By Mike Andrew
The US Supreme Court’s decision in Obergefell vs. Hodges not only established marriage equality as the law of the land, it also ushered in the possibility of retirement equality for lesbian and gay seniors.
One of the many problems unique to lesbian and gay retirees is that many sources of retirement security have historically been tied to marriage. Since we were prevented by law from marrying our partners, we were excluded from the Social Security and pension benefits that were available to our straight counterparts. Even our homes were at risk if our partner died. That has all changed now that same-sex marriage is legal in all 50 states. US Attorney General Loretta Lynch acknowledged the historic change in a July 9 statement.
“Following the Supreme Court’s historic decision in Obergefell that every couple has the same right to participate in the institution of marriage, whether the partners are of the same sex or opposite sexes, I directed Justice Department staff to work with the agencies to ensure that the ruling be given full effect across the federal government,” Lynch said.
“Thanks to their leadership and the quick work of the Social Security Administration and the Department of Veterans Affairs, today I am proud to announce that the critical programs for veterans and elderly and disabled Americans, which previously could not give effect to the marriages of couples living in states that did not recognize those marriages, will now provide federal recognition for all marriages nationwide.”
After the Supreme Court struck down the Federal Defense of Marriage Act (DOMA) in USA v. Windsor (2013), most federal departments afforded full recognition to lesbian and gay married couples, but the Social Security and Veterans Administrations would only give spousal benefits to same-sex couples living where state governments also recognized the legality of their marriages.
In other words, a couple legally married in New York could apply for and get Social Security spousal benefits if they continued to live in New York but not if they moved to Florida. The same was true for survivor benefits.
Imagine deciding to retire to Miami, which thousands of New Yorkers do, only to find that your income will be drastically reduced because you no longer qualify for the same Social Security income you used to count on. Imagine that after a year or two in Miami your husband or wife dies, and you lose the income from their Social Security because the state of Florida says you weren’t married in the first place.
For lesbian and gay seniors who had pensions, as about 30 percent of seniors do, the prospects could be just as bad. Even if the pension plan provided for domestic partners, many plans simply offered the surviving partner a one-time cash payment instead of continuing income.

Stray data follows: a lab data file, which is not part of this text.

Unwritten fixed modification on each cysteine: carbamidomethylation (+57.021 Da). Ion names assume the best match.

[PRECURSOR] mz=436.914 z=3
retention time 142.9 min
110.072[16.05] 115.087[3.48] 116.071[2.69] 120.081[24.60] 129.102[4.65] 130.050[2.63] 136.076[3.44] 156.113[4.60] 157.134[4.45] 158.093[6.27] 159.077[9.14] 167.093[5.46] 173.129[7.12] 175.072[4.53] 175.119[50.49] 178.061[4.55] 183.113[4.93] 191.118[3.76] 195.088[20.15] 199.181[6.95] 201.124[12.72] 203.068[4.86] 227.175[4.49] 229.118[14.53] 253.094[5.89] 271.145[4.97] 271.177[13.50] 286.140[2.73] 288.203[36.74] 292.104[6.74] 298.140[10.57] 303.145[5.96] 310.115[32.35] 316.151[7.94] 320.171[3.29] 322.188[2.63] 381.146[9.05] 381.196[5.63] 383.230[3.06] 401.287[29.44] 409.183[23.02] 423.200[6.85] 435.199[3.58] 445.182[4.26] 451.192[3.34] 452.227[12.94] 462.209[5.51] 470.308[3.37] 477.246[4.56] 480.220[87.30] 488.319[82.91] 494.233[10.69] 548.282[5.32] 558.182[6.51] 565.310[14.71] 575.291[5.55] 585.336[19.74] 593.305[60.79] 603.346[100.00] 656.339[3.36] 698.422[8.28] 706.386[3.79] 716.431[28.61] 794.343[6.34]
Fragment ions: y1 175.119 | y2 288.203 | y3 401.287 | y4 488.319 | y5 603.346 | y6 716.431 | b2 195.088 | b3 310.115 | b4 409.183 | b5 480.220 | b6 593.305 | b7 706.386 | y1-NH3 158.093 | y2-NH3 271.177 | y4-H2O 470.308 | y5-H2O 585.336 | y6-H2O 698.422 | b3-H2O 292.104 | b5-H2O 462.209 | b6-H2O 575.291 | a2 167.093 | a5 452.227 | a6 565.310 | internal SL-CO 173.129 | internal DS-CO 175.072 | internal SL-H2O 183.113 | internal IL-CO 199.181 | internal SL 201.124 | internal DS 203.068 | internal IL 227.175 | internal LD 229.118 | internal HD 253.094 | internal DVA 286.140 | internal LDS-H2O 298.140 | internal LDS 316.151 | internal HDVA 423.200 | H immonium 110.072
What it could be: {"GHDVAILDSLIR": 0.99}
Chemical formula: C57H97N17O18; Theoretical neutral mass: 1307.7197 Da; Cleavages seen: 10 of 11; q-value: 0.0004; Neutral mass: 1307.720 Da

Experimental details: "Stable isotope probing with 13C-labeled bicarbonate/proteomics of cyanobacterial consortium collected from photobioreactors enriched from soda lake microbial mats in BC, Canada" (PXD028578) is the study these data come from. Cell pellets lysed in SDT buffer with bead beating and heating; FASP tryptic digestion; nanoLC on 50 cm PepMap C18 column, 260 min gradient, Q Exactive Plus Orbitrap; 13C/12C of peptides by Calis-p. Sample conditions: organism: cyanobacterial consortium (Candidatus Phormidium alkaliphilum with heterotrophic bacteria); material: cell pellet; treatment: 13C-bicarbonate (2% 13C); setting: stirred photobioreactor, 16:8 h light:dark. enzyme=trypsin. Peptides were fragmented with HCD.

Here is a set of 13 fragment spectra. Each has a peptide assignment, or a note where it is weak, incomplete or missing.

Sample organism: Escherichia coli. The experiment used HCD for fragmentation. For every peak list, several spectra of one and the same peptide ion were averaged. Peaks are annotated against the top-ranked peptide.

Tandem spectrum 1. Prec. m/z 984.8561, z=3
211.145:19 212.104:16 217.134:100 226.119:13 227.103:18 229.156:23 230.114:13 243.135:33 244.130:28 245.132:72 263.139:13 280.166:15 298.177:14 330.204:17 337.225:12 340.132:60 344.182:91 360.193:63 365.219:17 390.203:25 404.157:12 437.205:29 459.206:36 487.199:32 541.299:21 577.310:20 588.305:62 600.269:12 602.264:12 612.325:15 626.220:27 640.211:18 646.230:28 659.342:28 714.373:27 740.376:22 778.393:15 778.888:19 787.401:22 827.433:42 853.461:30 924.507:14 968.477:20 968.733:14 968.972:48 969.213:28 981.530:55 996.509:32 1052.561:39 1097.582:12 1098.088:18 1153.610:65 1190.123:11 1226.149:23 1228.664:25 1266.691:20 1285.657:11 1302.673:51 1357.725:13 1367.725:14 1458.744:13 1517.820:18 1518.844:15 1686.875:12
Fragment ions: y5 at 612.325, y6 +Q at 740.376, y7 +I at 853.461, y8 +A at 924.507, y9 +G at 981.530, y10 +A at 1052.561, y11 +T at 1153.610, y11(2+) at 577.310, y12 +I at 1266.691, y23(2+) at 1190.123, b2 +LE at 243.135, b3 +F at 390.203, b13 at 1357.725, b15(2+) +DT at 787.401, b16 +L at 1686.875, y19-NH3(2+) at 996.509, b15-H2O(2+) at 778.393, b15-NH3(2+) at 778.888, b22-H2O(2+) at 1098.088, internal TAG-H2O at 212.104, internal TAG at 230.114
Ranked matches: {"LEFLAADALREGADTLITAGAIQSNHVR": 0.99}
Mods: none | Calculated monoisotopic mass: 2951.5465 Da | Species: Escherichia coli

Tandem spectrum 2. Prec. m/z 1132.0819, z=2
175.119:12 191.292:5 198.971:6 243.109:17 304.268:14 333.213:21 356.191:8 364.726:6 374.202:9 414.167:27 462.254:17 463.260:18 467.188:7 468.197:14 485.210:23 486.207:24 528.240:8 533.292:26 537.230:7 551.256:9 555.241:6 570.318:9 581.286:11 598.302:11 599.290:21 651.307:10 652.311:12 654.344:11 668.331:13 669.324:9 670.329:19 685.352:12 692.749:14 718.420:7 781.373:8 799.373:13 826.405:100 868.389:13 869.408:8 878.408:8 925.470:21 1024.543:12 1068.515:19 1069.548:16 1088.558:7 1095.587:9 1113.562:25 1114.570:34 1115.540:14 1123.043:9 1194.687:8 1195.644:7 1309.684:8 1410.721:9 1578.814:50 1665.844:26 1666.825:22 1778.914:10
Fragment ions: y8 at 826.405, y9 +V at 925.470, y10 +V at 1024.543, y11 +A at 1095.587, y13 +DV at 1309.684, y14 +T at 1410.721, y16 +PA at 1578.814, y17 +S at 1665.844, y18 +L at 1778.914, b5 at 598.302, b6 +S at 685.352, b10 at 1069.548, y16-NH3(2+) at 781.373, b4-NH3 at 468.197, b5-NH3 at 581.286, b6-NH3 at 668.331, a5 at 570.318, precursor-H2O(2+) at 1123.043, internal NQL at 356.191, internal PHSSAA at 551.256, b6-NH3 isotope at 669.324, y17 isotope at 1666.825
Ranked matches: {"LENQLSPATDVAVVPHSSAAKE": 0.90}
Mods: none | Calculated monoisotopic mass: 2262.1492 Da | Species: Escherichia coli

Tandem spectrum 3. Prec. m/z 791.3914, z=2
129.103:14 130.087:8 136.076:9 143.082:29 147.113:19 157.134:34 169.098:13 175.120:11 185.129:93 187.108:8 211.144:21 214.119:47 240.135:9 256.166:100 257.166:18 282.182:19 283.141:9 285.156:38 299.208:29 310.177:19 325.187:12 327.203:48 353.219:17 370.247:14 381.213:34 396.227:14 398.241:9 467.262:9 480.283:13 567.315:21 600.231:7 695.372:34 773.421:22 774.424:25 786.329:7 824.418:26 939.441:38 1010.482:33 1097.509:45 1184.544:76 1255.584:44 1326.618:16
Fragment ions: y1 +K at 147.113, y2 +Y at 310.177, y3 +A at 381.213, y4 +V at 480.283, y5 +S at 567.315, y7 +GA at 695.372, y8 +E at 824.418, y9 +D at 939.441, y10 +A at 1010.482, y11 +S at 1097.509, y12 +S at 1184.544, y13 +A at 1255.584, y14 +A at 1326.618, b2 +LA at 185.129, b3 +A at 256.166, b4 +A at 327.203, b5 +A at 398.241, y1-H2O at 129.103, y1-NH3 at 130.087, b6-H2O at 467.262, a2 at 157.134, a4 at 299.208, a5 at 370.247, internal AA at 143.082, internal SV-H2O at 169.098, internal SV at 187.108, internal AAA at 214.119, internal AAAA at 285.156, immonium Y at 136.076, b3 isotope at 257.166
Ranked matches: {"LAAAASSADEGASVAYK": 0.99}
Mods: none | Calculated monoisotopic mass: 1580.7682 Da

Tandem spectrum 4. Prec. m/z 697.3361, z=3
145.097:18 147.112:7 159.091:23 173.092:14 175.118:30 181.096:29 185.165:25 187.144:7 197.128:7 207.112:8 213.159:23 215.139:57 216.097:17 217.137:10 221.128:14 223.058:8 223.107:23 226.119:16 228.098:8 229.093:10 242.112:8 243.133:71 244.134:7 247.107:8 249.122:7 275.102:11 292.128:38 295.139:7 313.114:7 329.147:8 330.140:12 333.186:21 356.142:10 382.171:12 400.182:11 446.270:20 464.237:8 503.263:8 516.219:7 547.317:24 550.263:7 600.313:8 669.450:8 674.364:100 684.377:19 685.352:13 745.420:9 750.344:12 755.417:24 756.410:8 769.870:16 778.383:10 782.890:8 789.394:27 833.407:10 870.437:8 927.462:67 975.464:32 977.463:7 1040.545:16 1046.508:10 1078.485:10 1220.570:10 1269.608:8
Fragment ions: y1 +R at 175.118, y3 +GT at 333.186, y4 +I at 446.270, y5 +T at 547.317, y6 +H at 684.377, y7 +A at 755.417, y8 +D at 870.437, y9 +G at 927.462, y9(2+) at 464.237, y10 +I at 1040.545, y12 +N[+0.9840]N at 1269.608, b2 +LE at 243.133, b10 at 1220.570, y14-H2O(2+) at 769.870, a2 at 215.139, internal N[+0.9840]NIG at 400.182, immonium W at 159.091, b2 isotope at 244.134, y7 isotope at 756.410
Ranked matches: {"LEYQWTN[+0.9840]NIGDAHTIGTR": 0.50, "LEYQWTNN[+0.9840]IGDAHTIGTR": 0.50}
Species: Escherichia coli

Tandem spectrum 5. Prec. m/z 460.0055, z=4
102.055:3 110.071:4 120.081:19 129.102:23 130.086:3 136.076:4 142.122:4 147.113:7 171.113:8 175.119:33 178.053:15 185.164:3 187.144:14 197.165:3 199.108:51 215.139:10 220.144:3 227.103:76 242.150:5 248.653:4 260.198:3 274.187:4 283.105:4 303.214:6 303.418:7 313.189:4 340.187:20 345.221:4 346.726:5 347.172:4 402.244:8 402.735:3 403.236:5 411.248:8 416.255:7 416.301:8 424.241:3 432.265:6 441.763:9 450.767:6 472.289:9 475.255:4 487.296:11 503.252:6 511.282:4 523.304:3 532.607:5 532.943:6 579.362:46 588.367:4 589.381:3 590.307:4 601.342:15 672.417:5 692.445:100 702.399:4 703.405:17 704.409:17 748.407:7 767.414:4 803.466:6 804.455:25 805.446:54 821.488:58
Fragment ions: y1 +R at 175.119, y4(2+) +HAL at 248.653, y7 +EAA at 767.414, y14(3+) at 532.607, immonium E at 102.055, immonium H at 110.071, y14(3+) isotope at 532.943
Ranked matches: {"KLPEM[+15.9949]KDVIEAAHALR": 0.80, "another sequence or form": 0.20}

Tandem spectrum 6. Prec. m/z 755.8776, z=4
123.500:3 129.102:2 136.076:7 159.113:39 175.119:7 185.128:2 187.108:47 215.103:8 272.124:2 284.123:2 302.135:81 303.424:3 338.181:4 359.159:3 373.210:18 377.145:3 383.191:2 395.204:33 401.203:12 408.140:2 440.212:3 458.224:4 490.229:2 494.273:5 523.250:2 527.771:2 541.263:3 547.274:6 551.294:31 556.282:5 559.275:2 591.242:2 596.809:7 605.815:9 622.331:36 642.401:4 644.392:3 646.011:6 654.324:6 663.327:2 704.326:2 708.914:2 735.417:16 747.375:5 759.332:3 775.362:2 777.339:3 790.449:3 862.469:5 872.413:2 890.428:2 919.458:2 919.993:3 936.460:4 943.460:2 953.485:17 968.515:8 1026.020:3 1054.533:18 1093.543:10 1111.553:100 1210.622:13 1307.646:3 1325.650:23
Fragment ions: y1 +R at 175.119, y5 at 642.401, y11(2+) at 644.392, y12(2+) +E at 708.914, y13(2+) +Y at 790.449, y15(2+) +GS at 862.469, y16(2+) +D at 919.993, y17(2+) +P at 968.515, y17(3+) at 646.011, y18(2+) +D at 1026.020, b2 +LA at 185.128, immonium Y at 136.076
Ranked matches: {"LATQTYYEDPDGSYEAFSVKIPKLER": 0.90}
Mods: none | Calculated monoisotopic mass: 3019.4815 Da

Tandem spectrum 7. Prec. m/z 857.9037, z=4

Even people’s homes were at risk if they were not legally married. The surviving spouse of a married couple can inherit real property automatically when their spouse dies and not have to pay estate or probate taxes. On the other hand, the surviving partner of an unmarried couple may have no legal title to their home at all.
Even if the survivor’s name is also on the deed and even if they are left the home in a valid will, they will still have to pay taxes on the property that a married spouse would not have to pay. In fact, that was the underlying complaint of plaintiff Edie Windsor in her suit against DOMA – when her wife died, leaving her their home, she was hit with a whopping $350,000 tax bill she would not have had to pay if the federal government had recognized their marriage. Fortunately, the Supreme Court’s decision in Obergefell changed all that by enabling lesbian and gay couples to marry in all 50 states and to have those marriages accorded all the benefits of opposite-sex marriage.
While the Obergefell decision establishes legal equality for lesbian and gay couples and makes retirement security easier for them to obtain, it still doesn’t wipe out all the inequities. LGBT retirees often get less in Social Security benefits to begin with, simply because they earn less and are unemployed more than straight workers.
According to the Williams Institute, gay men earn 10-30 percent less than their straight counterparts. There is not a significant gap between the earnings of straight women and lesbians, but women as a whole earn 30 percent less than men.
Lesbian and gay seniors are four times less likely than their straight counterparts to have children or grandchildren to help support them as they age. They are also twice as likely to live alone, according to a study by the National Gay and Lesbian Task Force Policy Institute.
Finally, a survey released earlier this year by the Equal Rights Center based in Washington DC found that lesbian and gay seniors received less favorable quotes on pricing and availability when seeking rooms at senior centers than straight seniors.
An estimated 2 million people aged 50 and older identify as LGBT, and that number is expected to double by 2030 according to the Institute for Multigenerational Health at the University of Washington.